But as for the viewers in the seven year-old age bracket, the one in our house was incredibly surprised and taken aback. His older brother and sister were also in elementary school when they saw this story and were also stunned. Smaller kids like Adric. He’s not the awkward, oily-haired kid in the school A/V club to them but a young hero to look up to.

As a grownup – assuming I can be called a grownup – of course I’ve come to like Adric more and more, especially seeing him through my kids’ eyes. It’s true that Matthew Waterhouse’s performance and line delivery often take me out of the fiction, to say it mildly, and I do like the way that Adric doesn’t even get to die heroically. He’s at least granted a stoic finale, and the music is subtle and perfectly in tone with the moment. For the only time in the show’s history, the credits of part four roll silently. The camera lingers over Adric’s broken gold star badge while the program gives one of its main characters a moment of silence, and I think it’s done extremely well.

It’s certainly the best in-the-show death any companion’s probably ever going to get. I’m never pleased when they undermine the drama of a death with a get-out clause a week or two later, as Steven Moffat did as often as possible. This was done right, and I really enjoyed it. Adric may or may not have been a great character, but he got a terrific ending.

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Doctor Who: Earthshock (parts two and three)

Well, what I was going to say last night, before our son went and stole my thunder, is that “Earthshock” is a very popular and very entertaining story written by Eric Saward and directed, with incredible tension and a frantic pace that Who rarely employed as effectively as here, by Peter Grimwade. It featured the return of the Cybermen after seven years away from the program.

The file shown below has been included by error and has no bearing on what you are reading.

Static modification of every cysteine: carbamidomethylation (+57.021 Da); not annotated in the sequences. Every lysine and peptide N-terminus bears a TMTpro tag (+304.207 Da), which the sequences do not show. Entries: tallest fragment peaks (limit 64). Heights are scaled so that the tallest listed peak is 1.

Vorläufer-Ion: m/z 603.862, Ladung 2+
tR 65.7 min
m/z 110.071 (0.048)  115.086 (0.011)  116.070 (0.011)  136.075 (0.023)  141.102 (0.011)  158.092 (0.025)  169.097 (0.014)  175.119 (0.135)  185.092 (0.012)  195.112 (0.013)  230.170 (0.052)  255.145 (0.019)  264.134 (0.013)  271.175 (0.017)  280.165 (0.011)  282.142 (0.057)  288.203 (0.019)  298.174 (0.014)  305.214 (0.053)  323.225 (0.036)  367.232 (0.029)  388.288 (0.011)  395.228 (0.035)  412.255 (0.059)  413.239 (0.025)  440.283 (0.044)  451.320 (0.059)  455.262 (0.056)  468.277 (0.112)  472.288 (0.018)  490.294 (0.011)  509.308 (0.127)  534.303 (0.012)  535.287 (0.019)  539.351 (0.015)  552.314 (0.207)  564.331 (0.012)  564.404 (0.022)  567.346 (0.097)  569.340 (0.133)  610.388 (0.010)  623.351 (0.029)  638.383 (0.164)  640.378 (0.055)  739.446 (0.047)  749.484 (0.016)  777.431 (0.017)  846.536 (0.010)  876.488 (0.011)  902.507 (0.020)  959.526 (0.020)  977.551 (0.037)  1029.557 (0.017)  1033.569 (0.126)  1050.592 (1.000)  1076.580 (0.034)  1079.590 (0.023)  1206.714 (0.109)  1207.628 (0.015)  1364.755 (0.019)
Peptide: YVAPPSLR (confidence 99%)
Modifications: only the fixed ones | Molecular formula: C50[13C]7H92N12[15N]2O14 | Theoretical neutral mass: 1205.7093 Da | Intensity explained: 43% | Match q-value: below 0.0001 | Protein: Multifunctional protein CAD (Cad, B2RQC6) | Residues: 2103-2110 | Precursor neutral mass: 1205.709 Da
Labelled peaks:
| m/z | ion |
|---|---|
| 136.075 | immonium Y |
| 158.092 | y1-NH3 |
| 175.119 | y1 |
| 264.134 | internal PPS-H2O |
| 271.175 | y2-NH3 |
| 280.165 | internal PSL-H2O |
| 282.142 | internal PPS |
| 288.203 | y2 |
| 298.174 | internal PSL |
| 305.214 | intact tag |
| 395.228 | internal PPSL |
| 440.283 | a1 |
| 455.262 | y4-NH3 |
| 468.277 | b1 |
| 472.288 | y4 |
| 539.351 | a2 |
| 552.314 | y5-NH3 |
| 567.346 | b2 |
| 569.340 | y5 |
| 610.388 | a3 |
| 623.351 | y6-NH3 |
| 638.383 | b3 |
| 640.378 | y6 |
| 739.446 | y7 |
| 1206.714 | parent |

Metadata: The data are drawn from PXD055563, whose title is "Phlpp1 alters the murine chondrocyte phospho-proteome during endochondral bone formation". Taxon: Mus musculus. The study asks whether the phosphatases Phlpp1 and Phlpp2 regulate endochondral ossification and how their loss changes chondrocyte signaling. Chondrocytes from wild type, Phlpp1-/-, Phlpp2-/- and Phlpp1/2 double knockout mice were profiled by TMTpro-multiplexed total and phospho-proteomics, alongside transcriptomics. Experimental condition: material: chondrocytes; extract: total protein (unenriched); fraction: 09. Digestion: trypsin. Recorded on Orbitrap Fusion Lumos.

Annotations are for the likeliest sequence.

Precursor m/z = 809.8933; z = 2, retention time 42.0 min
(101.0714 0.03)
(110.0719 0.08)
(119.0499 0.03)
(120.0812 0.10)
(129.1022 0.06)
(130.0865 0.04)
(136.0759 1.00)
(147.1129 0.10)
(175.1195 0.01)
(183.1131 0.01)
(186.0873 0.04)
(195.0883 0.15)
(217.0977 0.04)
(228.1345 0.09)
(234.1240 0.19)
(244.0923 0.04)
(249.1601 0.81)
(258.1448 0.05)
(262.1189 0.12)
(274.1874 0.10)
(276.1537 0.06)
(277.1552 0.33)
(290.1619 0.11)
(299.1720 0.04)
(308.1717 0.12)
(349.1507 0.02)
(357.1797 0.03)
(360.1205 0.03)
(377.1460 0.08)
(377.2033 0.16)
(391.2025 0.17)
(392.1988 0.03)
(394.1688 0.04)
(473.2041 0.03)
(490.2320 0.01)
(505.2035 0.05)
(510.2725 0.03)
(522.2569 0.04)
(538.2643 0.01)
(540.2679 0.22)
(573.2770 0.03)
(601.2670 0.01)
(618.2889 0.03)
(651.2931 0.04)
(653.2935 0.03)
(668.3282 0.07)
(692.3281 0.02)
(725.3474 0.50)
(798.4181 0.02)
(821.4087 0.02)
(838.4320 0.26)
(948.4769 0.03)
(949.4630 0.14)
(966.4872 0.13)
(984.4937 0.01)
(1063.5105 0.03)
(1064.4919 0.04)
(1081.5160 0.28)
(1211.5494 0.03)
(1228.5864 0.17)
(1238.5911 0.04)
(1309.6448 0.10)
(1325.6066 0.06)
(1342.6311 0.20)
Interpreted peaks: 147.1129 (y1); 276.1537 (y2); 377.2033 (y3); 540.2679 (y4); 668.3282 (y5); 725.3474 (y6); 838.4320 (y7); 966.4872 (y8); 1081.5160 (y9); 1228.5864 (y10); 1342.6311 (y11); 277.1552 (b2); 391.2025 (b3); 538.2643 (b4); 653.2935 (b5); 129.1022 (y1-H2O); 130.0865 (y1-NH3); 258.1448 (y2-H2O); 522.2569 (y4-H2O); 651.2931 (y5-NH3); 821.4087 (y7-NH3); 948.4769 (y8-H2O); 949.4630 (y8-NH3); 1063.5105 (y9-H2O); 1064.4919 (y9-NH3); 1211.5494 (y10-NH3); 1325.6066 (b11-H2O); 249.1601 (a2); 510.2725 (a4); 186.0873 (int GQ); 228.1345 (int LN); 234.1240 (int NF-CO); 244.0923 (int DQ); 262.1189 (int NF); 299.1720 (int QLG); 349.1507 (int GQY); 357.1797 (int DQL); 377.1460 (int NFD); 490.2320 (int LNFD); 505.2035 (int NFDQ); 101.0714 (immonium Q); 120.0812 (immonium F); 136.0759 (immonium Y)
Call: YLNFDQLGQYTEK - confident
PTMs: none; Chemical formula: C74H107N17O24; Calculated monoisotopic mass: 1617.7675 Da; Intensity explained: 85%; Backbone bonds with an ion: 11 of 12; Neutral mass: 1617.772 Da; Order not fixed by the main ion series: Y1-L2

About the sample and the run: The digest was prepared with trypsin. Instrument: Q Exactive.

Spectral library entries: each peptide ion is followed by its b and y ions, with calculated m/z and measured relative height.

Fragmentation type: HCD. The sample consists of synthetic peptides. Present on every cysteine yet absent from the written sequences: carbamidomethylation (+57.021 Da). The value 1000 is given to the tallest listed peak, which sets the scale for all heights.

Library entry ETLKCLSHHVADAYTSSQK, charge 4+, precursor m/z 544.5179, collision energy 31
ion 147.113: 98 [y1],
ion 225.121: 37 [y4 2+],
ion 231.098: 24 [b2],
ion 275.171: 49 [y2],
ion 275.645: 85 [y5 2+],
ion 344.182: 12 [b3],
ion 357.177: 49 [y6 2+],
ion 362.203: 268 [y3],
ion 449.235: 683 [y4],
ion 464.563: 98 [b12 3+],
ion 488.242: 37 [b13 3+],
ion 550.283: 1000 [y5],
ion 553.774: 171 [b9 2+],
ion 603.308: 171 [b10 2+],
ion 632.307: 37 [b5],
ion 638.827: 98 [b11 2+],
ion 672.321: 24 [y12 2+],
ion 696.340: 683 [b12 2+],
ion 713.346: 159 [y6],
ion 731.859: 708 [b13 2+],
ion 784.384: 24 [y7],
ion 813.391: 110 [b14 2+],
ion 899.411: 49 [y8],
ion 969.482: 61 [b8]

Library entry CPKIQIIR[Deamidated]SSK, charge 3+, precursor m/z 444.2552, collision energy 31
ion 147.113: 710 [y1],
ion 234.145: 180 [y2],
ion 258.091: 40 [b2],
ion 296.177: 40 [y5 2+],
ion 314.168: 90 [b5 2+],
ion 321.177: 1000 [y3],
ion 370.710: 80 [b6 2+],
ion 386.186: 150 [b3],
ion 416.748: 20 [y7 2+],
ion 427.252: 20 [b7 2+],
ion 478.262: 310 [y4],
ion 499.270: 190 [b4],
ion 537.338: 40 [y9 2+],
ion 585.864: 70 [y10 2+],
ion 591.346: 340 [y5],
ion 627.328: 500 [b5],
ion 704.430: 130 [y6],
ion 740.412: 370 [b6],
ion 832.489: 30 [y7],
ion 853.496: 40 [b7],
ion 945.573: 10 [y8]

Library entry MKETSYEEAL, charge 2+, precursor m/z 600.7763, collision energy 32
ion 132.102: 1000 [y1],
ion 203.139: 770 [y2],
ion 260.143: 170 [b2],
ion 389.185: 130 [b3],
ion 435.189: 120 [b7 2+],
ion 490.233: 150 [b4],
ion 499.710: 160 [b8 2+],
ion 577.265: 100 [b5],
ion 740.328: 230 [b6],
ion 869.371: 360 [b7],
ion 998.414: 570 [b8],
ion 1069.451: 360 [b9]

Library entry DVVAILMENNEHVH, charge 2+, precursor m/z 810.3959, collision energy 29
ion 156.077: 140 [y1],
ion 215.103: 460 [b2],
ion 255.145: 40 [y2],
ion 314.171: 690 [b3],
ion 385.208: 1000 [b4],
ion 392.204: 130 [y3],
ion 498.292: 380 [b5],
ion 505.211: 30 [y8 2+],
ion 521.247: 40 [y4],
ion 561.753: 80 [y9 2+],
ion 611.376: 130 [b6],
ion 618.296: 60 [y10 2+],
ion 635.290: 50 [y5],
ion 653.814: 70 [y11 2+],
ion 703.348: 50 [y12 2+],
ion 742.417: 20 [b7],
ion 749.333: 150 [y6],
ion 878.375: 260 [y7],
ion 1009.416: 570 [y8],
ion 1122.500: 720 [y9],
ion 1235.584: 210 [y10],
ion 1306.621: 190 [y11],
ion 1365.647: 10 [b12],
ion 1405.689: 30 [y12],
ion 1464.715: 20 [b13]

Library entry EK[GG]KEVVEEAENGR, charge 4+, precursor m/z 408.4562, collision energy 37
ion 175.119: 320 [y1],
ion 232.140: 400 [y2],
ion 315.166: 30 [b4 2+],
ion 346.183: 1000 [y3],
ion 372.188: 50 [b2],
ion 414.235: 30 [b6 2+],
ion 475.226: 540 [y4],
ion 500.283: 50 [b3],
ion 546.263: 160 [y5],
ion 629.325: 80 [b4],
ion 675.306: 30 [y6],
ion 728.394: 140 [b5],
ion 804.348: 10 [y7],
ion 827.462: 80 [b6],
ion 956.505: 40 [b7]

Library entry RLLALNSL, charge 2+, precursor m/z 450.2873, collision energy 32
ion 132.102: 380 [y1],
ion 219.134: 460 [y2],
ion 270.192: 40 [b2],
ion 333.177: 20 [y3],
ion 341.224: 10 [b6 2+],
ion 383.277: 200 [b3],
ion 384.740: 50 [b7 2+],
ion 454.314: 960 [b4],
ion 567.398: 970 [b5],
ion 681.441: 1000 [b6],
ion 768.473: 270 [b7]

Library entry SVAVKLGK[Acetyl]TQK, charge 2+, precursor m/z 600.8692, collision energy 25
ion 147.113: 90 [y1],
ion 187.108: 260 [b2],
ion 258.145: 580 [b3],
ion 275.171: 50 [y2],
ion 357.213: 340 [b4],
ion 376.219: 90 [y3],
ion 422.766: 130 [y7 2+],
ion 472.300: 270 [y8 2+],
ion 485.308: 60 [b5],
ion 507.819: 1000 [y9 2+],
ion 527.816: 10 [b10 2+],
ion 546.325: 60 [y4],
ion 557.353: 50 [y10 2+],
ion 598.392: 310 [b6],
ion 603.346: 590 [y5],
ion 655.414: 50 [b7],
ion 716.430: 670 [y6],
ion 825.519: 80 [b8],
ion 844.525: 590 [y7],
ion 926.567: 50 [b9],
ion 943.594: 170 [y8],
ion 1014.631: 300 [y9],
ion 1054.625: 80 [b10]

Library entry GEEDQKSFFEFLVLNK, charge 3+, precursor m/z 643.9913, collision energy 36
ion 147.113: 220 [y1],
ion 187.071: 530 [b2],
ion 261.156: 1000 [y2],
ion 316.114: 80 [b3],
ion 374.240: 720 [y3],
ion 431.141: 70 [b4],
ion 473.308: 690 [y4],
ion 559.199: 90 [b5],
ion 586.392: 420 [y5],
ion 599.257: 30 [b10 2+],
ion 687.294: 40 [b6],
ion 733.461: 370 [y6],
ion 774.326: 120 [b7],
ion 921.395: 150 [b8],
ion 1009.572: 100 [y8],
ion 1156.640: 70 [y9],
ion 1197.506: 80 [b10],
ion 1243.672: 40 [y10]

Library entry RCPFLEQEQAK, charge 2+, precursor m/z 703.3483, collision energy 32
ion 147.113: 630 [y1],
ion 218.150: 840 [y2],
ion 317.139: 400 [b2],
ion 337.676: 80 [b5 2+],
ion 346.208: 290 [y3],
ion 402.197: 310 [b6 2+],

And it features Beryl Reid, interestingly, as one of the main guest stars. Reid is one of those names in British entertainment largely unknown to Americans, but I’m assured that she’s a very curious choice. It strikes me as part of the same spirit of season nineteen, where we’ve seen more prominent “guest stars” better known for starring comedy roles than ever before, rather than returning to the usual bench of character actors. I mean, sure, you want somebody to play the chief constable in a quiet English village in 1925, you go to Moray Watson (or you phone Glyn Houston if Watson turns it down), but I like seeing people like Reid, Nerys Hughes, and Michael Robbins in parts like these.

(I’ve also been oddball-casting what this season of Who would have looked like as an American show in 1982 to drive home just how strange these choices are. I figure Karl Malden as Monarch, Penny Marshall as Dr. Todd, and John Ritter as Richard Mace. I can’t quite decide between Betty White or Jean Stapleton as Captain Briggs.)

Anyway, in the nineties, fandom started turning on “Earthshock” because it’s full of tough men with guns trying to be macho. There’s more of this to come in the Eric Saward years, which is a disappointment to people who only want Doctor Who to be about Tom Baker trading witty insults with Julian Glover. That said, I’m not looking all that forward to a couple of upcoming adventures which don’t have the great bonus of Peter Grimwade’s direction. Considering the severe limitations of videotaping gun battles “as live” in a studio, the shootouts in “Earthshock” rank among the best in the whole program.

And they had our kid on the edge of his seat, up off his seat, hiding behind the sofa, and having a complete blast. He says that he totally loves the action in this story, but he’s also simultaneously protesting that the Cybermen are too scary. “I like action, but the Cybermen are about domination, not action!” That, and their thumbs are mean, we mustn’t forget.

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Doctor Who: Earthshock (part one)

“Oh, come on! Come on!”

Was that a cool cliffhanger, Little Dude?

“No! It was NOT a cool cliffhanger!”

Really? Don’t you want to see what happens next?

“Duh, yeah!”

Well, a cool cliffhanger makes you want to see what happens next. So…

“But it’s the Cybermen! And they’re TOO MEAN!”

They’re too mean?

“The Cybermen are mean! They are TOTALLY mean! Even their thumbs are mean! They’re even meaner than the Daleks! The Daleks are only HALF-mean and the Cybermen are all mean. They want to take over EVERYTHING!”

Millions of opinions about Doctor Who have been voiced in fifty-five years. I think I like this one best of all.